The total allocable consideration of $45 million was allocated to the deliverables based on the relative selling price method as follows:

 

$13.75 million to the CD38 Program and,

$6.25 million to each of the five Discovery Programs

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The Company recognized as collaboration revenue the amount of consideration allocated to the CD38 Programs upon delivery of the CD38 research material and data to Amgen in the fourth quarter of 2015.

 

During 2016, the Company recognized as collaboration revenue the amount of consideration for delivery of three Discovery Programs; the Company delivered bispecific antibody candidates for five Discovery Programs and Amgen elected to substitute one of the originally identified antibody candidates. There were no additional Discovery Programs delivered in the three months ended March 31, 2017 and there were  no additional substitutions of originally identified candidate by Amgen during the three months ended March 31, 2017.

 

During the three months ended March 31, 2017 and 2016, we recognized zero and $6.25 million in revenue under this arrangement, respectively. As of March 30, 2017 there is $12.5 million in deferred revenue related to the arrangement.

 

Merck Sharp & Dohme Corporation

 

In July 2013, we entered into a License Agreement with Merck Sharp & Dohme Corp (Merck). Under the terms of the agreement, we provided Merck with a non-exclusive commercial license to certain patent rights to our Fc domains to apply to one of their compounds. The agreement provided for an upfront payment of $1.0 million and annual maintenance fees totaling $0.5 million. We are also eligible to receive future milestones and royalties as Merck advances the compound into clinical development.

 

We determined that the deliverables under this agreement were the non-exclusive commercial license and the options. The options are considered substantive and contingent and no amount of the upfront payment was allocated to these options. We also determined that the future milestones and related payments were substantive and contingent and did not allocate any of the upfront payment to the milestones.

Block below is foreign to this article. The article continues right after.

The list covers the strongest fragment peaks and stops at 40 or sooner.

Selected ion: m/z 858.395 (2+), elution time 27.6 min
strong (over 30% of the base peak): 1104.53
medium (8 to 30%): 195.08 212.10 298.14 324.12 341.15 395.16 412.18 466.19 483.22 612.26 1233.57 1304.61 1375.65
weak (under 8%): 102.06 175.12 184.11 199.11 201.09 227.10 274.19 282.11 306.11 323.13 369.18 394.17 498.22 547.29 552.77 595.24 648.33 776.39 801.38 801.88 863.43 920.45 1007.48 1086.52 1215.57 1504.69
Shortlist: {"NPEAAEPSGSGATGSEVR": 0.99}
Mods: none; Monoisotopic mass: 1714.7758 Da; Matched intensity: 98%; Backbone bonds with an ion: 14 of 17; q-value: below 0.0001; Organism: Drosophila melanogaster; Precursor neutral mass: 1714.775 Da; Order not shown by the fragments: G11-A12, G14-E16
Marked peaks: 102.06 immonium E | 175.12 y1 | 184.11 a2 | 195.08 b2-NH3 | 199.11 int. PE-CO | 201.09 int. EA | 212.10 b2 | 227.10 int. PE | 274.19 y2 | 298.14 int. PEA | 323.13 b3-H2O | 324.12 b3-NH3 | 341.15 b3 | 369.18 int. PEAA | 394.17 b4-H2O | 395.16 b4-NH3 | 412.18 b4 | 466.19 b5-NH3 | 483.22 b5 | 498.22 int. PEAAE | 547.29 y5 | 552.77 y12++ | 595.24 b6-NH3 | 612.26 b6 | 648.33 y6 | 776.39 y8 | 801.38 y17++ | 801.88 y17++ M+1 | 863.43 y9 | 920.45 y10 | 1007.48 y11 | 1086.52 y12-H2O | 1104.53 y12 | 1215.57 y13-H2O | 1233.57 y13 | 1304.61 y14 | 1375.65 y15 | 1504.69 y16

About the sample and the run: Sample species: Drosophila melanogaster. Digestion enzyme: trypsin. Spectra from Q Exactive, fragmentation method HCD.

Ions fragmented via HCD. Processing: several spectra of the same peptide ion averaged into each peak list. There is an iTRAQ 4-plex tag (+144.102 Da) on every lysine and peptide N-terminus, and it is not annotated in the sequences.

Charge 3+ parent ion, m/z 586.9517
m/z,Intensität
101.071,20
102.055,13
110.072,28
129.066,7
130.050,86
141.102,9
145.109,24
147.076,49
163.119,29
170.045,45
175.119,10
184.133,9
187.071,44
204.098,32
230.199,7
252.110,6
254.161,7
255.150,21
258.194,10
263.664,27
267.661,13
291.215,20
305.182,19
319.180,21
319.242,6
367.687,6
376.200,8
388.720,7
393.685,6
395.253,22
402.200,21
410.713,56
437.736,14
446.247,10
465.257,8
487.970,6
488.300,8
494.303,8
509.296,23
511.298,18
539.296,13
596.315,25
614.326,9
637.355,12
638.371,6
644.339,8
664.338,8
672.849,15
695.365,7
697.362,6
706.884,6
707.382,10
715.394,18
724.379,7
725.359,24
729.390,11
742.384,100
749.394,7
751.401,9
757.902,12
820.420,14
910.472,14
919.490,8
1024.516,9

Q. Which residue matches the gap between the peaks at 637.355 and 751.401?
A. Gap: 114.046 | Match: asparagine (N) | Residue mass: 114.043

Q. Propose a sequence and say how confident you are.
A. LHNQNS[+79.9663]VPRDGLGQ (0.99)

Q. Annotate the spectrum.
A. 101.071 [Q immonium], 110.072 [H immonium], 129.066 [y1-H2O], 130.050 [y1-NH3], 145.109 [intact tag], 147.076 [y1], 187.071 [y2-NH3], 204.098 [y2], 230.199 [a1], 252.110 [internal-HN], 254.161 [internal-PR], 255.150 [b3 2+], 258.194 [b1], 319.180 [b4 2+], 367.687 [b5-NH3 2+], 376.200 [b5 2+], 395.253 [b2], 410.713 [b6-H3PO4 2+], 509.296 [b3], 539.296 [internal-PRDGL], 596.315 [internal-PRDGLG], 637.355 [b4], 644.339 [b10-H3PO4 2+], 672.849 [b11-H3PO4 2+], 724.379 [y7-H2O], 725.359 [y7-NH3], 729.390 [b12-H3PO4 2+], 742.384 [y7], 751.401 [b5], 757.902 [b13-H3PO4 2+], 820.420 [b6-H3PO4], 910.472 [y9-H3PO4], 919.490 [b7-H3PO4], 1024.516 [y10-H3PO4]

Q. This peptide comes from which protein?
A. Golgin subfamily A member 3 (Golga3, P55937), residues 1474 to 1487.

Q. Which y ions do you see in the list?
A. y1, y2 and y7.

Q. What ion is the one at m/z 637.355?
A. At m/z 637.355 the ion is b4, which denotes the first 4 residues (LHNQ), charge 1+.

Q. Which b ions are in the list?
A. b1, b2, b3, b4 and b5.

During each of the three months ended March 31, 2017 and 2016 we recognized $25,000 of revenue respectively. As of March 31, 2017, there is $25,000 of deferred revenue related to this arrangement.

 

Alexion Pharmaceuticals, Inc.

 

In January 2013, we entered into an option and license agreement with Alexion Pharmaceuticals, Inc. (Alexion). Under the terms of the agreement, we granted to Alexion an exclusive research license, with limited sublicensing rights, to make and use our Xtend technology to evaluate and advance compounds against six different target programs during a five-year research term under the agreement, up to completion of the first multi-dose human clinical trial for each target compound.  Alexion may extend the research term for an additional three years upon written notice to us and payment of an extension fee of $2.0 million. Alexion is responsible for conducting all research and development activities under the agreement at its own expense.

 

Under the agreement, we received an upfront payment of $3.0 million. Alexion is also required to pay an annual maintenance fee of $0.5 million during the research term of the agreement and $1.0 million during any extension of the research term. We determined that $2.5 million of the upfront fee was allocated to the license and is being recognized into income over the initial research term of five years. 

 

In the third quarter of 2014, Alexion achieved a clinical development milestone with an undisclosed molecule to be used against an undisclosed target. In the fourth quarter of 2015, Alexion exercised its option to take an exclusive commercial license and achieved a further clinical development milestone.

 

In December 2016, Alexion achieved a Phase 3 clinical development milestone for an undisclosed target for which we received a $5 million milestone payment.

 

During each of the three months ended March 31, 2017 and 2016 we recognized $250,000 in revenues. As of March 31, 2017, we have deferred revenue related to this arrangement of $0.8 million.

 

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Novo Nordisk A/S